A prospective cohort study has shown that middle aged women who suffer from migraines are at an increased risk for adverse cardiovascular events. There is an urgency to understand the biological processes behind this in order to implement preventative measures.
Migraines, a headache disorder, affect one fifth of general the population. Women are often affected two to three times more than men. Migraines (specifically migraines with aura) have been associated with a greater risk of stroke and an increased risk of adverse cardiovascular events. However, the link between migraines and cardiovascular disease is not easily identifiable and there have been few prospective studies that have reported an association between migraines and any cardiovascular disease or adverse events. The current research aims to evaluate the association of migraines with cardiovascular disease events as well as cardiovascular disease specific mortality in younger women, aged 25 to 42. This specific age group was chosen because migraine incidence peaks in midlife.
The Nurses Health Study II, an ongoing prospective study, was the source for participant recruitment. 115,541 women free of angina or any symptomatic cardiovascular disease were used as participants for this research. On the baseline and two follow-up questionnaires, women were asked to indicate whether a physician had diagnosed them as having migraines. Every two years, women then reported any incidents of cardiovascular disease events on follow-up questionnaires, and then completed a supplemental questionnaire confirming the event.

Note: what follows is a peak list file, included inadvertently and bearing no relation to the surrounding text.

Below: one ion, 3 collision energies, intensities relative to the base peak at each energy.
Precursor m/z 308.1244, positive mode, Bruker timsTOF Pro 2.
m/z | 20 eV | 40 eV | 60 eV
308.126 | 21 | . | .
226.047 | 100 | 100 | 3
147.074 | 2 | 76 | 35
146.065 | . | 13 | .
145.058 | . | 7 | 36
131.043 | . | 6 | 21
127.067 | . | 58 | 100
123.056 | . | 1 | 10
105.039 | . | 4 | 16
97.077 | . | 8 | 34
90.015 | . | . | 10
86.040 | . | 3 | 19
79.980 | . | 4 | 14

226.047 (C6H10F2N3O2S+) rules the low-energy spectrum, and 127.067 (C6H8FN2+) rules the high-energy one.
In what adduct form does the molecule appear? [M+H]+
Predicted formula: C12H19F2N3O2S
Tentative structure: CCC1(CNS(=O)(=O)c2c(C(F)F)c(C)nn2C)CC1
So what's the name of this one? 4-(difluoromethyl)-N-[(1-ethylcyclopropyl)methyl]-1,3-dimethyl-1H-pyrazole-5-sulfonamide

Results indicated that women with migraines were more likely to have an unfavourable cardiovascular risk factor profile. This included hypertension, hypercholesterolemia, a family history of heart attack, a body mass index of 30 or above, and a current smoking status. These women were also more likely to use aspirin, acetaminophen, and anti-inflammatory drugs for a variety of symptoms. Findings were significant for all evaluated individual cardiovascular events, and the highest rates were seen for stroke and angina.
In this prospective cohort study of female nurses aged 25 to 42 who were free of cardiovascular disease at the start of follow-up, results found consistent associations between migraine and cardiovascular disease events. There was found to be an approximately 50% increased risk for major cardiovascular disease. An increased risk of cardiovascular disease mortality was also discovered. There were many strengths of this study including the large number of participants, increasing statistical power, and the long follow-up time.
Results support the hypothesis that migraines are a marker for increased risk of any cardiovascular events. Given the high prevalence of migraines in the general population, there is an urgent need to understand the biological processes involved and to provide preventive solutions for patients.
Written By: Rachel Berkovich, BSc